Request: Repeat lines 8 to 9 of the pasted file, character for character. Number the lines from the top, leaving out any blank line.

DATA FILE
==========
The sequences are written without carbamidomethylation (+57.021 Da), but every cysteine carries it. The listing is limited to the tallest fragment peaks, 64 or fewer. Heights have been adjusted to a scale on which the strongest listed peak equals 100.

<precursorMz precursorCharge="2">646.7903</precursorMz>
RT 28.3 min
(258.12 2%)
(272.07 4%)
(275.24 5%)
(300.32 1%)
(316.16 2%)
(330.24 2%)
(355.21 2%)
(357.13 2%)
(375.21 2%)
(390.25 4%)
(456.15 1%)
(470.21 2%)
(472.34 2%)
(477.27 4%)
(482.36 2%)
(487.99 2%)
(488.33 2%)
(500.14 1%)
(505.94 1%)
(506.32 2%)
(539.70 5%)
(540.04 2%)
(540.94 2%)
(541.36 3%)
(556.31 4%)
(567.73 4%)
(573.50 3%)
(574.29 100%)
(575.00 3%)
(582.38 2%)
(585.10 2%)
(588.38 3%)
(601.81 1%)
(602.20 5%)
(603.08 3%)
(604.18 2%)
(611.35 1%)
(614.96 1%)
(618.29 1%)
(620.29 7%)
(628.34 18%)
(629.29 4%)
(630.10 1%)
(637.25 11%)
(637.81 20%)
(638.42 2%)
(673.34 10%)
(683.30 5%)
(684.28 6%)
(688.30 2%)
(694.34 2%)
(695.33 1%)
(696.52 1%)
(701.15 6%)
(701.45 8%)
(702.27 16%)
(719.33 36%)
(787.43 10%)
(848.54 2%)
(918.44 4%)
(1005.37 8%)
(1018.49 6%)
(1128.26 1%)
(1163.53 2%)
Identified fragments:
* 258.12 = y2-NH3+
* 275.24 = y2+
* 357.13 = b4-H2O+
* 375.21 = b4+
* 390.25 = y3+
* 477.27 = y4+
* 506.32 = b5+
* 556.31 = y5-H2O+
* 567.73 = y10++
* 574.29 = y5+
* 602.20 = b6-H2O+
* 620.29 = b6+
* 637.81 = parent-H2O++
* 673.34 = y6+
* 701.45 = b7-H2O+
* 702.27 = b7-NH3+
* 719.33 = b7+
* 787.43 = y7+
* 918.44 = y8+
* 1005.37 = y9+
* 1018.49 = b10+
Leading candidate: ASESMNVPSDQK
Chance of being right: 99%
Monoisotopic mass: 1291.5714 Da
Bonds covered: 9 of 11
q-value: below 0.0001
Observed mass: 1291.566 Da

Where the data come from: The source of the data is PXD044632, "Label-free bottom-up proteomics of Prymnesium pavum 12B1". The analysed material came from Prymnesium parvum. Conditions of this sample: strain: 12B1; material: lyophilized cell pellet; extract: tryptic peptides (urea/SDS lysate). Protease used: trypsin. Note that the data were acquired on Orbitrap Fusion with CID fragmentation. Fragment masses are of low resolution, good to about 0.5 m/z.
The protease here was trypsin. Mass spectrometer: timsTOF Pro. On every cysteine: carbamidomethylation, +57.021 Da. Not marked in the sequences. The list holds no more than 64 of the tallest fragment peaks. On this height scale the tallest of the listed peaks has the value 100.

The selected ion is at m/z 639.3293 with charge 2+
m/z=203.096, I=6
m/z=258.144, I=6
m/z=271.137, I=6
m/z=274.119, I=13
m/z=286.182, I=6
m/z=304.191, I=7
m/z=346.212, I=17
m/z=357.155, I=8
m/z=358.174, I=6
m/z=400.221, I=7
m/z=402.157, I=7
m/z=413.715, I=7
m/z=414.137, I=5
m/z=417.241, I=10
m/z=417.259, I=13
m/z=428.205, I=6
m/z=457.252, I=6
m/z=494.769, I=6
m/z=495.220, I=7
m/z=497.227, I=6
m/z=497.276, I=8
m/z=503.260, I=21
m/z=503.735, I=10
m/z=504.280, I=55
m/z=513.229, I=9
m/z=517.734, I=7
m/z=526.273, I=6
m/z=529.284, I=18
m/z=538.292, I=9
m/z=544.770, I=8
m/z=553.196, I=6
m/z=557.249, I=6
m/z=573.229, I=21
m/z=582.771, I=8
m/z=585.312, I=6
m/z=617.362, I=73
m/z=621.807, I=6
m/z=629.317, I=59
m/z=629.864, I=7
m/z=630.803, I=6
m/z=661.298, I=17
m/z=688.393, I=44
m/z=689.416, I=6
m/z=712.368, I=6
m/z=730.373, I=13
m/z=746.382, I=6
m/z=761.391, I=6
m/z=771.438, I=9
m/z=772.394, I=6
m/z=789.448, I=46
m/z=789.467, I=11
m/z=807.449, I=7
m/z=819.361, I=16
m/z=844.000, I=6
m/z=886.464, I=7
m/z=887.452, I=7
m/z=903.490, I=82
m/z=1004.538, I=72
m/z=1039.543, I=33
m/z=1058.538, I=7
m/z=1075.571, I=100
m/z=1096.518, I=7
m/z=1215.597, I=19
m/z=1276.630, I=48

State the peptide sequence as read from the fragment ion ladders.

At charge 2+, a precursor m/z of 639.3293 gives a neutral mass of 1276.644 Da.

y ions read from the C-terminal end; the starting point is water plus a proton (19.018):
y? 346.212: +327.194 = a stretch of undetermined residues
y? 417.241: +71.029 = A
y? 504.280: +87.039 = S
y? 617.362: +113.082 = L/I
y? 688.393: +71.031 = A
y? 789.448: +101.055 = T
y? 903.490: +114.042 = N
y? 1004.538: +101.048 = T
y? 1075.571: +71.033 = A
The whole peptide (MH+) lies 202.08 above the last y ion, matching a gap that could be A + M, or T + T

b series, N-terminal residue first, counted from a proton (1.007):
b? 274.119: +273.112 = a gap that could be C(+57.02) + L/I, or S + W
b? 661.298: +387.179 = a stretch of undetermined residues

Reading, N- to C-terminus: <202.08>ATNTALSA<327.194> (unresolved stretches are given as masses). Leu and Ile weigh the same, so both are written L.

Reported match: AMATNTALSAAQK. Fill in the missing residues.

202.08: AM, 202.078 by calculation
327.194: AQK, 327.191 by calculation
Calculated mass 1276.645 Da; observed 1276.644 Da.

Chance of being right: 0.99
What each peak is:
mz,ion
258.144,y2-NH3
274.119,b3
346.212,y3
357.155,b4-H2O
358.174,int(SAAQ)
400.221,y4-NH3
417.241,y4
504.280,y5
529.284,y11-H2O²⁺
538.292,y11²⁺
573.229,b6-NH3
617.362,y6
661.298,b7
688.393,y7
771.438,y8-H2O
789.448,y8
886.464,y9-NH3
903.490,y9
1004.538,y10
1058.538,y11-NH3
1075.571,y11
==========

(316.16 2%)
(330.24 2%)